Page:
Anyone can write a book and, these days, anyone can publish one, but not everyone can do it well. My experience as an Awesome Indies reviewer has shown me just how difficult it is to produce a quality self-published book without professional help. It’s also shown me that authors can’t trust small independent presses or self-publishing providers to do comprehensive edits. They’ll tell you that they’ll edit your books, but what kind of editing will they do? Unfortunately, I’ve seen too many that cut corners in their editing. And, like many self-publishers going it alone, they miss out the all-important line edit.
If you want your book to be as good as mainstream books, you have to have it comprehensively edited.
We cannot fully edit our own work.
We simply don’t see it the way others do. We know what we’re trying to say, but our readers don’t, so someone with no prior knowledge of the story must do the final edit.
But we can self-edit as part of the writing process.
The more editing we do ourselves, the less someone else has to do, and the less it will cost us, but we need to learn the necessary skills. Paying a professional editing service to do a comprehensive edit on your book will do more than just bring your book up to professional standards, it will also—if the editor explains why they do what they do—make you a better author. The editor should then have less to do on your next book and, if they charge only for what you need done, it should cost you less.
It’s true that you’re unlikely to make the money back in the short term, but it’s an investment in your career that you can’t afford not to make. Consider it education. When you go through the edits, look closely at them, and learn from them. If you don’t know why something has been done and the editor hasn’t told you, ask why the changes have been made.
There are four kinds of editing and each requires a separate pass of the manuscript.
Most indie authors employ an editor, as in one person, but since each stage of the manuscript is a separate pass, you’ll most likely get a cleaner end product if the copy edit and final proof are done by different people, so consider employing a team of editors rather than a single person. It shouldn’t cost more. At least make sure that the final proof read is done by someone who has never read the book before. This is how mainstream publishers work.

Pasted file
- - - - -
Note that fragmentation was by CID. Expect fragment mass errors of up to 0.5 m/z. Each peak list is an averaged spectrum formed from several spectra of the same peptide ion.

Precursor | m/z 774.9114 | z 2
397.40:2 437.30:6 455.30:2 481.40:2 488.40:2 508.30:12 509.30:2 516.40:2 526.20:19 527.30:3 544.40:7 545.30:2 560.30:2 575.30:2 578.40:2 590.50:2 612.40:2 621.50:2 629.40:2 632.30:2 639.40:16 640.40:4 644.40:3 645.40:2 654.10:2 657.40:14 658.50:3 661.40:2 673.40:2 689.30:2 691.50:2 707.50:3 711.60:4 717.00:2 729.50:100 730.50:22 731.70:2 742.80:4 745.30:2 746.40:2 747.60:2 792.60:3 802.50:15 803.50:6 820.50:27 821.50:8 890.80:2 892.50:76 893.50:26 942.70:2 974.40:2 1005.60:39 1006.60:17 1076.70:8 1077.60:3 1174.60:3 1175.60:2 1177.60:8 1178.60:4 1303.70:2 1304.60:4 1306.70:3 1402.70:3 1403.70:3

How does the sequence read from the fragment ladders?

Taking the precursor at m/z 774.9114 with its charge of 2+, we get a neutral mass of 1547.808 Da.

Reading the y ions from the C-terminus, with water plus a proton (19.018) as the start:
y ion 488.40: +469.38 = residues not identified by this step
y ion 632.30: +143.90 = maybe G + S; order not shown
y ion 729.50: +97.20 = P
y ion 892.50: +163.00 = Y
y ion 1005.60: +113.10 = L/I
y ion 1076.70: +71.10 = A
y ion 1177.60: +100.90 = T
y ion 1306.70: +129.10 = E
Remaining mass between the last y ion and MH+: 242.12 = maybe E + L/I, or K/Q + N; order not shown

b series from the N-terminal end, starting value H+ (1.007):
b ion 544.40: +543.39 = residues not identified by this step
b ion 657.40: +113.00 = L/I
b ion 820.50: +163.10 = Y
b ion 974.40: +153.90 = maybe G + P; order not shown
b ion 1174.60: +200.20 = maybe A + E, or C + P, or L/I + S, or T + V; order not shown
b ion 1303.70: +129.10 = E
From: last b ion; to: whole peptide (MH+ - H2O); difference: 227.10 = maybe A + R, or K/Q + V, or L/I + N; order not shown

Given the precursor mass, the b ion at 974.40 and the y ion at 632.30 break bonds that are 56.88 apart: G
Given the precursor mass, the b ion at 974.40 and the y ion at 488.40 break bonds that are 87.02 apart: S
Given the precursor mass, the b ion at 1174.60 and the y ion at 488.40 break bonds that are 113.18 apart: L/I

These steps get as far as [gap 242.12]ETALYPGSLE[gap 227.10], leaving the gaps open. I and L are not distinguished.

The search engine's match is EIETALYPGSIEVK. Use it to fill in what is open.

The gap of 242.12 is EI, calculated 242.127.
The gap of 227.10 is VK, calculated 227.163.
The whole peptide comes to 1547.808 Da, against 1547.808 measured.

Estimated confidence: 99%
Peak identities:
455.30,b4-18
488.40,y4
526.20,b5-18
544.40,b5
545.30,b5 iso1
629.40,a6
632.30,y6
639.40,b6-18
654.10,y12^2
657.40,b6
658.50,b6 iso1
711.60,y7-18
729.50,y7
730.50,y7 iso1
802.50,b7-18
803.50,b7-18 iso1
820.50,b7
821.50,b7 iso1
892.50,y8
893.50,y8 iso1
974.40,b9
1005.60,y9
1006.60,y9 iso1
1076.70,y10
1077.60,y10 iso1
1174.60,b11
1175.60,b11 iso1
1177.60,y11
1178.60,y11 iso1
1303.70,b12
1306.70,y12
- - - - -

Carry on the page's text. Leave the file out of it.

Note well: A line edit and copy edit are not the same. A copy editor, does just that—a copy edit. We see many books that have been diligently copy edited but the prose is still too poor to pass Awesome Indies approval because it hasn’t been line edited.
Make sure your book receives all the following levels of editing.
Structural/conceptual/developmental edit: This is the big stuff—plot, character, structure, concept, world building and so on. A manuscript appraisal or beta readers who are writers or editors can fulfil this stage of the process. There are plenty of books on writing that cover this area.
Line edit: This stage cuts the clutter and improves the prose. It’s the least understood area of writing and the form of editing most lacking in indie books. Every author should pay for a professional line edit at least once in their career—preferably early on. Once an author has the skills they can do most of this themselves and then they can have the line and copyediting done at the same time.
Copy edit: corrects grammar, punctuation and spelling, and checks for consistency.
Proof read: checks the above and picks up typos. This should always be a different editor to the one who has done the previous edit.
Though it’s true that many readers don’t notice sloppy writing and poor editing, most book bloggers and certainly the major review sites do, and in this highly competitive market, only the best authors will survive in the long term. Readers are becoming more discerning, and eventually sloppy writers will fall by the wayside. If you’re planning on making a career out of writing, and if you want your book to look professional and meet the standards of mainstream books, then your book needs to go through all of these editing phases.
This article has been adapted from The Elements of Active prose: Writing Tips to Make Your Prose Shine by Tahlia Newland. Tahlia is a line editor for AIA Editing.